Bradley says wine buyers, even those who come in willing to spend $20 for a particular bottle, will frequently add a few more from the discount carts. But he carries only a handful that retail above $50, and he generally won’€™t take on deals in high-end wine ‘€“ ‘€œThey have to be a popular brand, region or price. I’€™ll buy a tempranillo that I can sell for six bucks that used to be $10, but I probably won’€™t buy one that’€™s currently sold for $20 that I could sell at $10; they simply don’€™t turn over for us,’€ he says.

Close Supplier Relationships

With this buying approach, close relationships with suppliers and wholesalers is key. Some consult with him on the price cut they are willing to take, knowing that if Crazy Bruce’€™s takes a large position in a product, Bradley and team will work hard to sell it, and not buy and hold hoping for the highest return. It’€™s complicated, though: to make the deal, wholesalers are required by minimum pricing laws to register a product with the state as a closeout in advance, so settling the price with buyers like Bradley is the first step, as he can’€™t list wine or spirits below the wholesale bottle cost.

This pricing maneuver is especially important at the West Hartford store, less than 30 minutes from the Massachusetts border. Stores there, with no sales tax (Connecticut tacks on 6.35%), a lower excise tax and no minimum bottle law can sell wine and spirits at the cost of acquisition.

The story is similar with beer, but here, Crazy Bruce’€™s has more price leeway, since he’€™s allowed to sell at the cost of acquisition. ‘€œIf Bud costs me $14.99 a case, I can sell it that month as a loss leader to entice people to shop here that month. I know, come the holidays, if I’€™m going to spend $5,000 on newspaper ads, how much more I will make if I sell beer at cost.’€ It might cost him a thousand dollars in Budweiser profits, but the Crazy Bruce’€™s way is to gamble that the 200 customers who are enticed by the low beer price will buy other items as well.

Both are big A-B stores, but being New England, craft is a major part of Crazy Bruce’€™s business. Local favorites Long Tail, Harpoon, Shipyard and Sam Adams do very well, especially the seasonal releases. Here, too, Bradley makes a deal: when brewers release a new seasonal, chances are the previous edition is still in many stores, leaving wholesalers with some overstock. So when, say, the Sam Adams winter release comes out, Bradley checks to see how much Oktoberfest is available, and cuts the price to the minimum mark-up.

‘€œCustomers frequently ask me, ‘€˜What’€™s the next close-out beer going to be?’€™ If they’€™re getting a six pack for $4.99 that retailed at $7.99 a week before, they’€™re happy.’€

With a long aisle of crafts sold, Crazy Bruce’€™s makes sampling easier by hanging empty six packs for customers to mix and match and try at about 10% less per bottle. ‘€œSome of these are very expensive beers, $10 or $11 a six pack, and people are reluctant to spend that much on something they’€™re afraid might be too hoppy or bitter they’€™ve never tried before. This way, they can find out.’€

Just the way Crazy Bruce might have done it. Not a bad way to run a business ‘€“ build loyalty through well-known or reputable brand deals and anticipation about what the next big bargain will be and the regular customer will reward you with enthusiasm and dollars. You might have to be crazy to start out that way, but Crazy Bruce’€™s has proven that like the proverbial fox, the original knew what he was doing after all.

Going Crazy

While Bruce Goldberg no longer has any piece of the business, his original concept and wacky ads still have defined the store five years after his departure.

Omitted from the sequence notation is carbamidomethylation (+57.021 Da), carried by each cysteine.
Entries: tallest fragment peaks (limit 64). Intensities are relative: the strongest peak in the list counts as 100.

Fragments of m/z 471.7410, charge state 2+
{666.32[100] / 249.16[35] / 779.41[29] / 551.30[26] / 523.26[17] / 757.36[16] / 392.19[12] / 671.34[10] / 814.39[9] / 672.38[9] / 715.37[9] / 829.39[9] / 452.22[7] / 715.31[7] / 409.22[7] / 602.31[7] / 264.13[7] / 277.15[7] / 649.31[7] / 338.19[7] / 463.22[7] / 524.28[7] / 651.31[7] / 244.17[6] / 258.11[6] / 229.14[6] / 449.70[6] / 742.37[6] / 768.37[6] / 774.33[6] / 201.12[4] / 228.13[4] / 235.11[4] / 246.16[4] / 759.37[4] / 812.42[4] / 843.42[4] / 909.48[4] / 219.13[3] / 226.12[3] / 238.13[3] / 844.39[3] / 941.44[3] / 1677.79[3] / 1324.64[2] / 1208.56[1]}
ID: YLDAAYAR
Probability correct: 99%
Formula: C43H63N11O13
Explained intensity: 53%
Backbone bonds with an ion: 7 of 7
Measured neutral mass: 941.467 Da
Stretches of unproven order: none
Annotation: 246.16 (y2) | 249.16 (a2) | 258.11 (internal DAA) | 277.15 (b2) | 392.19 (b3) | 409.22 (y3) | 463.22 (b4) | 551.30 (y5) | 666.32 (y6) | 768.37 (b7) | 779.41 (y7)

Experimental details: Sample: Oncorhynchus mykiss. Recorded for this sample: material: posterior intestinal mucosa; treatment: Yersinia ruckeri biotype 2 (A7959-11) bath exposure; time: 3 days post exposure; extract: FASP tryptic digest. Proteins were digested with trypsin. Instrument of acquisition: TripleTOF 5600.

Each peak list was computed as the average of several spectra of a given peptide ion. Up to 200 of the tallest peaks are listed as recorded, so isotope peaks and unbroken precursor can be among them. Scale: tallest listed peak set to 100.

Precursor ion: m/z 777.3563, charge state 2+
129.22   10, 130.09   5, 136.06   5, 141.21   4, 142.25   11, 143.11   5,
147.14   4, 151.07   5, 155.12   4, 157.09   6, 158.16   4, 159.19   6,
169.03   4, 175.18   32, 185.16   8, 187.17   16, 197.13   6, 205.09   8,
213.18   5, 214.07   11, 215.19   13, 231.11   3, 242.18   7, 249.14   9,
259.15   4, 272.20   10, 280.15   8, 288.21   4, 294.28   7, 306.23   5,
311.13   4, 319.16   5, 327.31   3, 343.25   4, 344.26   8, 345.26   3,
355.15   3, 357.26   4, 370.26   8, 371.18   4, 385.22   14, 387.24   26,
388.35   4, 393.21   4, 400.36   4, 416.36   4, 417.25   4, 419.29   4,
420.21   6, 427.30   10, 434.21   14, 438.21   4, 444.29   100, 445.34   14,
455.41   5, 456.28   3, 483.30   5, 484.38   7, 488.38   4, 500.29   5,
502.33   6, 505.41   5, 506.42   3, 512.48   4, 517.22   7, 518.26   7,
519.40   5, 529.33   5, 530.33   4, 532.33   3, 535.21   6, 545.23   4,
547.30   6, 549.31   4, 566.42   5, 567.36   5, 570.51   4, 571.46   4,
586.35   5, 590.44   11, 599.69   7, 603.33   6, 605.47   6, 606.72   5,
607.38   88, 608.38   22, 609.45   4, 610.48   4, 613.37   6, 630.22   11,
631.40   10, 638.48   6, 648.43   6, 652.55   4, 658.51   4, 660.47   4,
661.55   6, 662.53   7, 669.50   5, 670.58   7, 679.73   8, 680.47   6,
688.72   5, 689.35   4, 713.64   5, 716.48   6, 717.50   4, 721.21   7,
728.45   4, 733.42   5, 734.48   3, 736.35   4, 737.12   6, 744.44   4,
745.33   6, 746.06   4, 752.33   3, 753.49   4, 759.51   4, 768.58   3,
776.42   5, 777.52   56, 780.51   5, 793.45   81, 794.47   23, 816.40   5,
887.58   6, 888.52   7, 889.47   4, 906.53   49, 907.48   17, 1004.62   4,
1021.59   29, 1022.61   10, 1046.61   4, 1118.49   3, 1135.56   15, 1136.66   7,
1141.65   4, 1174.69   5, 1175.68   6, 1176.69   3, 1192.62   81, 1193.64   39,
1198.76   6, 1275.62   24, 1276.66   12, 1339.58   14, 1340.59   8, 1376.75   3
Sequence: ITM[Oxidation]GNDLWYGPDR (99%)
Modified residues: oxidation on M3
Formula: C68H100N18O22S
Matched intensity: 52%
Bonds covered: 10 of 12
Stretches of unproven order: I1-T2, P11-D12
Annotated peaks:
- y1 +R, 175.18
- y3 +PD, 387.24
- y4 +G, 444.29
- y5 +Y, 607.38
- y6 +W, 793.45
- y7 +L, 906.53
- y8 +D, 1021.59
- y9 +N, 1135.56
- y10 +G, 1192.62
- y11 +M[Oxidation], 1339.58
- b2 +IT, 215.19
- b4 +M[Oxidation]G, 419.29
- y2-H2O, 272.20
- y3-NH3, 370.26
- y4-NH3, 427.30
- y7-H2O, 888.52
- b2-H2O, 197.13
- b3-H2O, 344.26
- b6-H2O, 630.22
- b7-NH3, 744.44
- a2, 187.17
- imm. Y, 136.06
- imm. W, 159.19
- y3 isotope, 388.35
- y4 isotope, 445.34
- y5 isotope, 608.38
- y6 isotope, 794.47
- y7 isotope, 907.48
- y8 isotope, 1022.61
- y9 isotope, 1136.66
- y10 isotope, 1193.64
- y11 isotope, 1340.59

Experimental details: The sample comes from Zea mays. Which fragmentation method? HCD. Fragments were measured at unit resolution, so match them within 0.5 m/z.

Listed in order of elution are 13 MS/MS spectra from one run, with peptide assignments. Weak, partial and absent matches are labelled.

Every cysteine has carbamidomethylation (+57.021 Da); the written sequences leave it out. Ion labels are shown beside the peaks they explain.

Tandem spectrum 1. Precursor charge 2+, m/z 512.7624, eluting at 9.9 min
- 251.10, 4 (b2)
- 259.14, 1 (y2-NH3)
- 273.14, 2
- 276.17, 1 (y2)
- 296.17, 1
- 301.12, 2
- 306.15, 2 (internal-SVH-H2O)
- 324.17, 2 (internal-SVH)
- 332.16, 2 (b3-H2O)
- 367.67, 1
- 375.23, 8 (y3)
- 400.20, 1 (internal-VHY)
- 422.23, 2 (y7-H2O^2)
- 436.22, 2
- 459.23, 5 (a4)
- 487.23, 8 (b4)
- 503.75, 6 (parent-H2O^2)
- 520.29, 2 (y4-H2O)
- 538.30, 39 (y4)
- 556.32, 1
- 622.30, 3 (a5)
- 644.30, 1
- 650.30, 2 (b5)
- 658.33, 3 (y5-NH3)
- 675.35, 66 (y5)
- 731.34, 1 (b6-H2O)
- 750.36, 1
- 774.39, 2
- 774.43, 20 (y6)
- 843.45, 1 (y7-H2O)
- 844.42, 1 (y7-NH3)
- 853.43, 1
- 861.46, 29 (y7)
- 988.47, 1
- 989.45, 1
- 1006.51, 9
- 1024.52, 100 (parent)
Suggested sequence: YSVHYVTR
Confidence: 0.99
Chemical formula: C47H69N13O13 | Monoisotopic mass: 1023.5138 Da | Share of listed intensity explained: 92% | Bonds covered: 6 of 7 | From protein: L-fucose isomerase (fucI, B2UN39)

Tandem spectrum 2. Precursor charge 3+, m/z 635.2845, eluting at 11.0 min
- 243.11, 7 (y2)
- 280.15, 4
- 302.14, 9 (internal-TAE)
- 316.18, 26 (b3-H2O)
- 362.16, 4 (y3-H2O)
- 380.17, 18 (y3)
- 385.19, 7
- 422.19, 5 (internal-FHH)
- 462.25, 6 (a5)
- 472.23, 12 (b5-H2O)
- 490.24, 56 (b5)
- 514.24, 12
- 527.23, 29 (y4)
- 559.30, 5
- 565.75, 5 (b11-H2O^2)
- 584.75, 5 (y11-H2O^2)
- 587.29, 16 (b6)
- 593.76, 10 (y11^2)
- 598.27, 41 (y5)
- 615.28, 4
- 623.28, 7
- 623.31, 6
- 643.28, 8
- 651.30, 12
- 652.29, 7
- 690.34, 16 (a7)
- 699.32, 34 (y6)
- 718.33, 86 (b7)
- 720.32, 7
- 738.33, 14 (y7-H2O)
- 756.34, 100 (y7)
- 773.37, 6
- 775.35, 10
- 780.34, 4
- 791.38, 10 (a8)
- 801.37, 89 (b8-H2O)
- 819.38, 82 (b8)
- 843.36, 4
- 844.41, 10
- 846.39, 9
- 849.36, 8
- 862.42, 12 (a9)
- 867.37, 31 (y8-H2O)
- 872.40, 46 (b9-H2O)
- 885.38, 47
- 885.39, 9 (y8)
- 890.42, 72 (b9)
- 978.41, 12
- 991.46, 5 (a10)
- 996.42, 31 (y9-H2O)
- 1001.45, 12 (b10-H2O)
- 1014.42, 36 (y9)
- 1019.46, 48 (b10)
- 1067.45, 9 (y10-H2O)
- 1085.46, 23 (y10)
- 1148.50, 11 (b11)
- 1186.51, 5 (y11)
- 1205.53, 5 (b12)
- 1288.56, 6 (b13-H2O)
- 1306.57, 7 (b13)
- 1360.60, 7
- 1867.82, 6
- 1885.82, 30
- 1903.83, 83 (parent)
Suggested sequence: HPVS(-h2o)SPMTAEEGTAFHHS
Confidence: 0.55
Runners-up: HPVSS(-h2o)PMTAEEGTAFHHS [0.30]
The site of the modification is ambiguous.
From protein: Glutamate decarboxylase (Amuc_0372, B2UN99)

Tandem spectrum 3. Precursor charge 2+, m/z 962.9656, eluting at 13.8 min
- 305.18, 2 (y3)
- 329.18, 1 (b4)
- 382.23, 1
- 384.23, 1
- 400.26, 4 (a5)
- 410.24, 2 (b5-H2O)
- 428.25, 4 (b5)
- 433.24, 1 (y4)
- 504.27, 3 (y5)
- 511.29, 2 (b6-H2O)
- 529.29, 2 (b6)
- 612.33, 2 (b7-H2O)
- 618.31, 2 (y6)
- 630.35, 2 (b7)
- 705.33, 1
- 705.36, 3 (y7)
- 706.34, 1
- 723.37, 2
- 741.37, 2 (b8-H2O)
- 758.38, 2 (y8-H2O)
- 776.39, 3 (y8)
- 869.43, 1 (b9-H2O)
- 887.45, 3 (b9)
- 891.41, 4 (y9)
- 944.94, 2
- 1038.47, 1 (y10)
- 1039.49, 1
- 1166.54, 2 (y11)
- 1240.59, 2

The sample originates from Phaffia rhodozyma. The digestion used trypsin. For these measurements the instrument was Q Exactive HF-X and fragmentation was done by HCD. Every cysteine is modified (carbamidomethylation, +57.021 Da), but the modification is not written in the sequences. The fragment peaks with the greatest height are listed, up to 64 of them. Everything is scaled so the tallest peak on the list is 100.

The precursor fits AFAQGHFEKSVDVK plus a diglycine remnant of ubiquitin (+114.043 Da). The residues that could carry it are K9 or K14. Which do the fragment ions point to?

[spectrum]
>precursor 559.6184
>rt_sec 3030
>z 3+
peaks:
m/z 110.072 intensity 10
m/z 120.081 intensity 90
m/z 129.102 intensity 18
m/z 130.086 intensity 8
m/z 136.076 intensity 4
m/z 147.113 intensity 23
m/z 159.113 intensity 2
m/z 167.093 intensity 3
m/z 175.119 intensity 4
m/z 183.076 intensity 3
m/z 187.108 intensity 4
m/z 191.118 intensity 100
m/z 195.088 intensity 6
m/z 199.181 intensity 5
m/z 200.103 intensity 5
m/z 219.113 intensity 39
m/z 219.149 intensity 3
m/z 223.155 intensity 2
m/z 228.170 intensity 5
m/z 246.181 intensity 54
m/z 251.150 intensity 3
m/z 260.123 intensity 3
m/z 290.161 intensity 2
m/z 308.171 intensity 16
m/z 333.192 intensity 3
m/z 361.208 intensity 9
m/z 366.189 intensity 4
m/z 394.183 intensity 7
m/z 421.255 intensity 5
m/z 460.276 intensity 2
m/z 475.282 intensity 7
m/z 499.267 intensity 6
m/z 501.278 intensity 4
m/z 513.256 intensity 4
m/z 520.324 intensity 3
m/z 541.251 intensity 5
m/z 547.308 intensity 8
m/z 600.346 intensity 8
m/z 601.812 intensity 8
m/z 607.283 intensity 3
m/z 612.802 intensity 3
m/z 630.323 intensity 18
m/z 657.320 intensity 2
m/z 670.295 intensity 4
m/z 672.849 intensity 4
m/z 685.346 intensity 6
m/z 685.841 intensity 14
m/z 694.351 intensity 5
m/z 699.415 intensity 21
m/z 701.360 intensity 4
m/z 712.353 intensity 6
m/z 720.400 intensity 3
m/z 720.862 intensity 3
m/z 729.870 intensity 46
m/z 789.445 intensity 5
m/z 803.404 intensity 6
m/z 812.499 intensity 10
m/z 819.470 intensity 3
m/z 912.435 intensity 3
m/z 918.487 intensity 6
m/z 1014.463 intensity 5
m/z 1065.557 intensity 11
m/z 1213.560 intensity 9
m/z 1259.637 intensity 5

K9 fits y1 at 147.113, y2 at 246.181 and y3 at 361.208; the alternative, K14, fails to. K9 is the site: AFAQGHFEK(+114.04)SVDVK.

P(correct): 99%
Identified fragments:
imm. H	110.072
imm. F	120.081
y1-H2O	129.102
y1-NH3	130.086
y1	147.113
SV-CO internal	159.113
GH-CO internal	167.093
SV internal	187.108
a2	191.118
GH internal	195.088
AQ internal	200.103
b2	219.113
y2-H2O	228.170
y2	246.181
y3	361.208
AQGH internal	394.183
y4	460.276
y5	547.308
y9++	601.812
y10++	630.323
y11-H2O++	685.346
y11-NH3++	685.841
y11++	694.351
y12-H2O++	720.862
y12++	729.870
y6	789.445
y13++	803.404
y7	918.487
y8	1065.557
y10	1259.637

In 1964, Bruce Goldberg opened up White House Liquors in West Hartford, Ct., which, as it sounds, was simply a clapboard dwelling converted into a liquor store. (Today that store is still standing but now a real estate office.)

Connecticut keeps a close tab on liquor store prices and in those days, the state dictated mark ups, so competitors essentially sold all goods at set prices. Hard to make a name for yourself in that environment, but Goldberg saw a way around it: sell soda, mixers and ice at extremely low prices to attract customers to White House Liquors. He also started the practice, still at the core of the business, of purchasing close-out wines and spirits and selling them at the lowest legal price, buying large volumes to take an item off his market, offering customers products that his competitors didn’€™t have and giving his customers a big savings. This loss leader practice earned him the nickname ‘€œCrazy Bruce,’€ and it stuck

Goldberg knew a catchy phrase when he heard one, so he rolled with the nickname and starting calling the store ‘€œCrazy Bruce’€™s White House Liquors.’€ That’€™s when inspiration really struck: he’€™d take the Crazy Bruce character to TV ads, complete with him singing wacky songs he’€™d written based on show tunes or old time music and changing the lyrics to promote the liquor stores. Soon he began to wear funny hats and dance up and down the aisles of the store in the ads as well. Nothing was too crazy for Bruce.

Meanwhile in the late 1970s, the store moved 500 feet down the road to an approximately 5,000-square-foot building where the current West Hartford store is housed.

Store manager Michael Bradley grew up in the neighborhood, and knew Bruce as a local kid who came in with his father. Bradley’€™s seen the wine and spirits landscape change dramatically in the area. ‘€œIn the past there was a liquor store on every corner. Once the big box stores started to arrive, the permits to sell became more valuable than the stores themselves,’€ he says.

As the store and his business, the commercials made Goldberg a local celebrity, getting received national attention on ‘€œThe Jay Leno Show.’€ TV cook Rachel Ray had Goldberg on her show to make a commercial about her from her kitchen.

In November 2007, Bruce Goldberg exited the business, selling to entrepreneur Mark Wilson, though he agreed to be the face and silly TV person for a while, contracting to perform in 15 more commercials, all of which he wrote and starred in. Eventually, says Bradley, the company will need to develop another ad strategy, but with Bruce’€™s ‘€œCrazy man’€ face prominently featured on the façade of the stores, it will be hard to separate the stores from the concept. Not that anyone is crazy enough to try.